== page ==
How does MS affect my period or vice versa?
We know that something about hormones changes MS risk, which is not unusual for autoimmune diseases, but we don’t fully understand it. We also know the MS rate for women begins to rise around puberty, when girls’ periods start, and more women than men have MS. But MS doesn’t make periods heavier or more painful or affect the period itself in other ways.
Is it safe to use hormonal contraceptives with MS?
Using hormonal birth control is fine for women with MS. No research has shown that they cause more MS symptoms or brain lesions. We have seen MS symptoms worsen with fertility treatments in some small studies, but not with hormonal birth control.
Does MS affect my ability to get pregnant?
The great news is that MS doesn't affect fertility. Decades ago, there was a notion that pregnancy could worsen MS, but we now know that pregnancy doesn't change the course of MS. Hormones change during pregnancy, and as a result, the immune system settles down. So MS tends to be quieter—even more so as the trimesters go on. But that changes after delivery: In the nine months postpartum, there’s a higher risk of MS relapse or new symptoms.
Should I stop taking MS meds during pregnancy?
For women with MS, it’s very important to have a planned pregnancy. We recommend that you discontinue disease-modifying treatments before and during pregnancy. The maker of each drug recommends a different timeline for when you should stop taking that drug before you get pregnant, depending on how long-lasting the medication’s effects are. We have many disease-modifying meds now, and some last for six months after they’re taken. The risk of being on one of these medications during pregnancy ranges from very dangerous to less dangerous but still potentially problematic. The concern is that any of these medications could lead to birth defects, small birth size for gestational age, or pregnancy loss.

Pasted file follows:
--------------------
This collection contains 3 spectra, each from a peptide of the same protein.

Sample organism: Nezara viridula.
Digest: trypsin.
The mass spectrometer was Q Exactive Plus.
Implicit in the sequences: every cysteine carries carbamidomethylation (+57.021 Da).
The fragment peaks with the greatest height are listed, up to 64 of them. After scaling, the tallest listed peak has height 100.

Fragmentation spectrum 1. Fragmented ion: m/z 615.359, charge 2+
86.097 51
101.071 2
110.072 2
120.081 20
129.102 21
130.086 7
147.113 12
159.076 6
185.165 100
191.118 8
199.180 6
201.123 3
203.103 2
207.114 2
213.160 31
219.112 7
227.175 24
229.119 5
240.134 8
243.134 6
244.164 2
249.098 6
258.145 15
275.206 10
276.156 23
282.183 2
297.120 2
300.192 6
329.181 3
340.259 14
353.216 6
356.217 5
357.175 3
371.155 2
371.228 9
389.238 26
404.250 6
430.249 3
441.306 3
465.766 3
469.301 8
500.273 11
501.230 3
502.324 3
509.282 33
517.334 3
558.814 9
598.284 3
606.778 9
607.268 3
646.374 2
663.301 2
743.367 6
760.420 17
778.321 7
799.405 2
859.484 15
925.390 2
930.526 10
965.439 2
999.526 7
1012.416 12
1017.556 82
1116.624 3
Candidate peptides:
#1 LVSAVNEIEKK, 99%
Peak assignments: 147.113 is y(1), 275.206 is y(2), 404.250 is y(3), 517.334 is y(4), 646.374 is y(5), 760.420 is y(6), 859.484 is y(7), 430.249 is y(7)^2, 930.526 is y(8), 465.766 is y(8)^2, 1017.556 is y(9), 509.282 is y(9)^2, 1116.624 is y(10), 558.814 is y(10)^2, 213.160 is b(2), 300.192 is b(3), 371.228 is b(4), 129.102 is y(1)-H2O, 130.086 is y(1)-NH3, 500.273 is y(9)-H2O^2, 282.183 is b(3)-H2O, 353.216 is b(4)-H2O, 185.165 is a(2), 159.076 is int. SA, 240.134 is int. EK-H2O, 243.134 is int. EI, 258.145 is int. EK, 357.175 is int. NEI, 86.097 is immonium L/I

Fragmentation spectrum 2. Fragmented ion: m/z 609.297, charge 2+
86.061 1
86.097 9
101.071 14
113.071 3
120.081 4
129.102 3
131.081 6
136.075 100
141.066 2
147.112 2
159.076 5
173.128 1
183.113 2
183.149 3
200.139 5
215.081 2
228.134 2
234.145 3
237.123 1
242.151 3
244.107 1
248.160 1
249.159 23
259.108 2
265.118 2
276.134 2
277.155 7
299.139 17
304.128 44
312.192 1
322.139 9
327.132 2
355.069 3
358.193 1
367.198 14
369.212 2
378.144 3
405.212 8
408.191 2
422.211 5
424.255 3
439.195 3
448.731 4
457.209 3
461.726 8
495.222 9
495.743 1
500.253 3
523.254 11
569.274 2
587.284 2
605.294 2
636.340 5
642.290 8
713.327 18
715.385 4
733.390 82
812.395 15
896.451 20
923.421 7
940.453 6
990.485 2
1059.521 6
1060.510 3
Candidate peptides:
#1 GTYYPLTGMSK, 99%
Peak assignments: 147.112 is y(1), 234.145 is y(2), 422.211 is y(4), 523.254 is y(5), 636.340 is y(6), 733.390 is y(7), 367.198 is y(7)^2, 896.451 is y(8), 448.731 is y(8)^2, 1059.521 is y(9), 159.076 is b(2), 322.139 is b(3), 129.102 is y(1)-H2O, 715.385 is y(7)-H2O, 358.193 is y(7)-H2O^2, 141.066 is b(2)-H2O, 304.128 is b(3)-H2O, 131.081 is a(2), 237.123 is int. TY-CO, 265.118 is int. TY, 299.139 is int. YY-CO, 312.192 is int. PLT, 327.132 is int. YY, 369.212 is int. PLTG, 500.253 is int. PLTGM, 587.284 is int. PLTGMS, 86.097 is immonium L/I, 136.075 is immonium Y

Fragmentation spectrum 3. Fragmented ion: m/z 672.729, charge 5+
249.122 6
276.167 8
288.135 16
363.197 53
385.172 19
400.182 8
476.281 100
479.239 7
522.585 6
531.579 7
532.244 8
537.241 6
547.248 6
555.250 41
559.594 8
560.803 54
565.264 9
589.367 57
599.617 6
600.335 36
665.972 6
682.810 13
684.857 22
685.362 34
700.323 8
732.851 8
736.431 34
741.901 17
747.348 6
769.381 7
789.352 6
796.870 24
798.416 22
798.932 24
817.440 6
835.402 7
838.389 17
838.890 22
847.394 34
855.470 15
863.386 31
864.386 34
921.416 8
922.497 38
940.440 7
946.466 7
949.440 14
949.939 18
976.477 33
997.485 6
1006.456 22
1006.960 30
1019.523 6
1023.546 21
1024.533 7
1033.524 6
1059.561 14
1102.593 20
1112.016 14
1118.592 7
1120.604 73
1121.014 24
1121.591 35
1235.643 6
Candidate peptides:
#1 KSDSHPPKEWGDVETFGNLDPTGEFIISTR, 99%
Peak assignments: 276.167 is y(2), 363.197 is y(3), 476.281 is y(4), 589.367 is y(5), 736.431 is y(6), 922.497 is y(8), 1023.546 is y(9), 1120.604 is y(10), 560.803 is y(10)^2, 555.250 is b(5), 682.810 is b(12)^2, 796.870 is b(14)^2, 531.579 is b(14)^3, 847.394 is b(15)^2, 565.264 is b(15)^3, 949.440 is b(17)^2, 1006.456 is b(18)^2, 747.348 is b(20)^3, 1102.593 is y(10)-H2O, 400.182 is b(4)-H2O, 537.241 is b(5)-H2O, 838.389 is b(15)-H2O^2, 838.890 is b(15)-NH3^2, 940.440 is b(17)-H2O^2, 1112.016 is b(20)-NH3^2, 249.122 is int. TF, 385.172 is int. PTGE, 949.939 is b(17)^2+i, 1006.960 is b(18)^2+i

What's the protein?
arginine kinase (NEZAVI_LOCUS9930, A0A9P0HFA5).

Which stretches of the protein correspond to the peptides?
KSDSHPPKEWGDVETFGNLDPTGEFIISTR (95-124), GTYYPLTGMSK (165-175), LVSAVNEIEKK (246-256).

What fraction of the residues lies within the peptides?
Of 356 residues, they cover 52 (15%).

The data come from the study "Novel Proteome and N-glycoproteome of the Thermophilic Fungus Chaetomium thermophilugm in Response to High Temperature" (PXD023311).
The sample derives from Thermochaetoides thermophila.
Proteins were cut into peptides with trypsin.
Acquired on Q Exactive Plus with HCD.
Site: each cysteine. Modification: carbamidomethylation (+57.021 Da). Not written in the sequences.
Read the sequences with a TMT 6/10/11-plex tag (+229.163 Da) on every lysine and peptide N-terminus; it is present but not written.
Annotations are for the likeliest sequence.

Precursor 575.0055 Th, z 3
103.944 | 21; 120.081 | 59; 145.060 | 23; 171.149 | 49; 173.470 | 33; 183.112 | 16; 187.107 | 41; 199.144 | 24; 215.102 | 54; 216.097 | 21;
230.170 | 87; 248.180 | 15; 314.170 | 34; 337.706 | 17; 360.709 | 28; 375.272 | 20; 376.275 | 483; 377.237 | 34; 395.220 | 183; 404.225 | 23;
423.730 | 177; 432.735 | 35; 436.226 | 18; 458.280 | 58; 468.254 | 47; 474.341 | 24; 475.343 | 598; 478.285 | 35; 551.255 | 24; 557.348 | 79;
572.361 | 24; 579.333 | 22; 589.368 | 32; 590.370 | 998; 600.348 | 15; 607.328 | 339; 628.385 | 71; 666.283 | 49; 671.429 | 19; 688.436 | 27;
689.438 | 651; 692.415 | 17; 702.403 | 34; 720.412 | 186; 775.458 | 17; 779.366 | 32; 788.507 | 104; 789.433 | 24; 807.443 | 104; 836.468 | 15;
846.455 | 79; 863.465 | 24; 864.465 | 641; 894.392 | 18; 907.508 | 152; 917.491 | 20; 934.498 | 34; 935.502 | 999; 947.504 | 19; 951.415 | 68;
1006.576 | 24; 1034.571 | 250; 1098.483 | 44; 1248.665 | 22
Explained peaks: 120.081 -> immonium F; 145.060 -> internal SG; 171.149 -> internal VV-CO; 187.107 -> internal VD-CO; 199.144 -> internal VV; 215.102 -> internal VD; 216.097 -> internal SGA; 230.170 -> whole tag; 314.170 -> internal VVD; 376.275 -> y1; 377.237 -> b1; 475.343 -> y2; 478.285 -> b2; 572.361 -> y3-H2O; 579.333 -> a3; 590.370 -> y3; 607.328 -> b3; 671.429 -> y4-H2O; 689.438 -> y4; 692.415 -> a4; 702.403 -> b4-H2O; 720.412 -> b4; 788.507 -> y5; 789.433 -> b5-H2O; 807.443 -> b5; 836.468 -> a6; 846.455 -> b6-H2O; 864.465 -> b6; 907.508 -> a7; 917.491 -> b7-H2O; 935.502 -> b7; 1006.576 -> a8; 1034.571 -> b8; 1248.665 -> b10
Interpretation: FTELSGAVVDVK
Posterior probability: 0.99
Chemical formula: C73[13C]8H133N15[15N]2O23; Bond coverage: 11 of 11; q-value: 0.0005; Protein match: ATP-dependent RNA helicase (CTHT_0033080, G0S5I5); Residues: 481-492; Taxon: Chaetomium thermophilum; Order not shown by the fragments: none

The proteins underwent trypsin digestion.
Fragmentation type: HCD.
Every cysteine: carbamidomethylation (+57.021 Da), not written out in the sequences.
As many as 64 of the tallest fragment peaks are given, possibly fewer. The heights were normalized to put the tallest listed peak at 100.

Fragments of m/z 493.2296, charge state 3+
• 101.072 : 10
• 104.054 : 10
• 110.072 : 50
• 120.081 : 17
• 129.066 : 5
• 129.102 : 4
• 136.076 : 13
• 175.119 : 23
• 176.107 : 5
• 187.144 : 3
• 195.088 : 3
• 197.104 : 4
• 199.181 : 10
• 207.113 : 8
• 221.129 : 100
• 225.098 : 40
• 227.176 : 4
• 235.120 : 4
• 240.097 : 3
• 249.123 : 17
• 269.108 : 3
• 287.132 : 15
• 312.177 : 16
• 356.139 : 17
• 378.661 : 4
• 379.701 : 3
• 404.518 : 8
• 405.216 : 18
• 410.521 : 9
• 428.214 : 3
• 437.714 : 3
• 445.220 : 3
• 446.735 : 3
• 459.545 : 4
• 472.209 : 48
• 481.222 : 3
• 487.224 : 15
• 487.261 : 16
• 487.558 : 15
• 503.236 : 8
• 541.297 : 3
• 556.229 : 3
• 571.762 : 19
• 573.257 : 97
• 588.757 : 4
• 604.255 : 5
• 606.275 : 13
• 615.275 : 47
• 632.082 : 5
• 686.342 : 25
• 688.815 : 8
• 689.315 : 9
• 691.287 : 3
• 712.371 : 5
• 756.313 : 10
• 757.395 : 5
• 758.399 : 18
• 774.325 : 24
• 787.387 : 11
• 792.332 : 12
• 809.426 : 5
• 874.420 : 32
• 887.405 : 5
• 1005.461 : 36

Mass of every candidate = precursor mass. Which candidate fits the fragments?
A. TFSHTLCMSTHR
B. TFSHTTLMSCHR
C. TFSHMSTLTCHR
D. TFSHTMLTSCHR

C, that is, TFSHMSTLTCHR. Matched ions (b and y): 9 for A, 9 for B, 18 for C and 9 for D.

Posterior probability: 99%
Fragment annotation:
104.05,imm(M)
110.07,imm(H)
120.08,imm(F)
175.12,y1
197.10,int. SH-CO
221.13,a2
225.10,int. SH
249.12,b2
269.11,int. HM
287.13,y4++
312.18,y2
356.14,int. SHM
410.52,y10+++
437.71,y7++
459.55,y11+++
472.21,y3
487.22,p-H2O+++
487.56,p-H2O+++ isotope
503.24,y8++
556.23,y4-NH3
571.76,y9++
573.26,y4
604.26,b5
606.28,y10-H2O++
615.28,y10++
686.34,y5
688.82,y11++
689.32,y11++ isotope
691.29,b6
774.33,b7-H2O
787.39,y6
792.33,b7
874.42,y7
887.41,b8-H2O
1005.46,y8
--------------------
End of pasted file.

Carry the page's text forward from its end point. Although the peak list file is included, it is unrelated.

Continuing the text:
How does menopause affect MS?
Menopause is a challenging time for all women, including those with MS. A lot of women with MS report more symptoms—such as cognitive or memory problems, bladder problems, fatigue, or sleep disturbances—during the menopausal transition. But it’s a little hard to sort out whether those things are due to MS or menopause. Depending on your family history of various female cancers or vascular risk factors, you may be able to take hormone replacement therapy along with your MS medications. Alternatively, over-the-counter supplements may help with some of these symptoms. It’s best to talk to your gynecologist about both.
What else should I know about MS and my reproductive health?
One very important thing: We can’t start you on MS meds unless you are on effective birth control because of the risks to a potential fetus. Effective birth control is not just condoms by themselves. To find a contraceptive method that will work well for you, talk over your needs with your gynecologist. Adding a gynecology visit to your to-do list may be annoying, but it’s a key piece of your MS care.